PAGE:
AT&T Creates Private 5G/Internet of Things (IoT) Network for Cancer Patients Despite 5G/IoT Health and Security Risks

By B.N. Frank

5G opposition is worldwide due to economic, environmental, health, and safety risks (see 1, 2, 3, 4).  The majority of scientists worldwide oppose deployment.  Cities AND entire countries have taken action to ban, delay, halt, and limit installation AS WELL AS issue moratoriums.

Since 2018 there have been reports of people and animals experiencing symptoms and illnesses after it was installed (see 1, 2, 3, 4).  Consumer reports have also indicated that 5G has significant service problems (see 1, 2, 3).

In regard to Internet of Things (IoT) applications, privacy and security experts have been warning about its risks for many years as well –recently in healthcare settings.  Nevertheless, AT&T wouldn’t have created a private 5G/IoT network for cancer patients if medical facilities weren’t interested in using them.

From Fierce Wireless:

AT&T builds private 5G network to help cancer patients

The image above shows a breast cancer pathology slide on the left, and the same slide on the right overlaid with an AI-generated heat map. Los Angeles’s Ellison Institute for Transformative Medicine (named for Oracle founder Larry Ellison) uses this image to show how artificial intelligence can save lives and transform patient outcomes. Now, the Ellison Institute is investing in 5G to help scale AI to help more patients.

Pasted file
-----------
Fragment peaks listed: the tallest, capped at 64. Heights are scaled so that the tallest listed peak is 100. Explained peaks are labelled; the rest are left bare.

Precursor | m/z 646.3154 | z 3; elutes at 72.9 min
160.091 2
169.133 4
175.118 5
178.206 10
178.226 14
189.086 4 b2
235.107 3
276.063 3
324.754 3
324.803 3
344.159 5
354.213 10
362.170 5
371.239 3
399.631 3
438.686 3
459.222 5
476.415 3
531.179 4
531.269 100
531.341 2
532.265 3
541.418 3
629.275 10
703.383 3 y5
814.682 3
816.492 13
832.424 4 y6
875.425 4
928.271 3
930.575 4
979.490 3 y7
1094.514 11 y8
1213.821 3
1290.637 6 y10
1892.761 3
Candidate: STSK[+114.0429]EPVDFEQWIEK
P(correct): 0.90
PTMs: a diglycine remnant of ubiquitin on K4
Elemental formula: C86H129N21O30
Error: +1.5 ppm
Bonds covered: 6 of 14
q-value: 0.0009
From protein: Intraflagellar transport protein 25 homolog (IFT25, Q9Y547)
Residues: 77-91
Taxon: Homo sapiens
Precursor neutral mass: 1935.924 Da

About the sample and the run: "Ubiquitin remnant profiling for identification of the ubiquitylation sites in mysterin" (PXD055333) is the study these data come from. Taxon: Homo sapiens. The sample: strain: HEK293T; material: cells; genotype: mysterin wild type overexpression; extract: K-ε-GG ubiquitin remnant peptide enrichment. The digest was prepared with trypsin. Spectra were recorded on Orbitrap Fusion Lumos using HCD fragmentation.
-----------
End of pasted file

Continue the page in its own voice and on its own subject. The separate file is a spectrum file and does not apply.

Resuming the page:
AT&T is building a millimeter wave (mmWave) private 5G network with multi-access edge computing (MEC) for the Ellison Institute. The carrier said the Ellison Institute is among the first medical facilities in the country using 5G to help advance cancer research. The doctors want to use the network to collect and transmit data from patients and connected devices.

“This collaboration is developing programs to use 5G to collect data from patients, healthcare providers and scientists, as well as using the Internet of Things to effectively manage our clinic and labs,” said Dr. David Agus, CEO of the Ellison Institute.

Agus and his team want to capture and analyze data in the clinics and labs instead of sending it to the cloud for analysis. The 5G private network with MEC is meant to provide a fast and more secure way to do this. One example is 3D tumor imaging. Doctors say that with the bandwidth of the private 5G network they will be able to accomplish this on site, which will increase privacy, security and efficiency.

“Data is at the core of everything we do at the Ellison Institute, and our work with AT&T enables us to capture and employ that data in meaningful ways that benefit science and our patients,” Agus said. Once the network is in place, healthcare providers will have wireless flat screen devices available, which they can use to send large files over the 5G network.

Each patient will receive a connected digital bracelet upon arrival, and all researchers and staff will wear connected sensors. These will be used to measure and monitor doctor/patient interaction levels.

The network will also be connected to other systems in the buildings, like sound and lighting systems. Patients will be able to request specific music and lighting during a procedure.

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Activist Post reports regularly about 5G, IoT, and other unsafe technology.  For more information visit our archives and the following websites.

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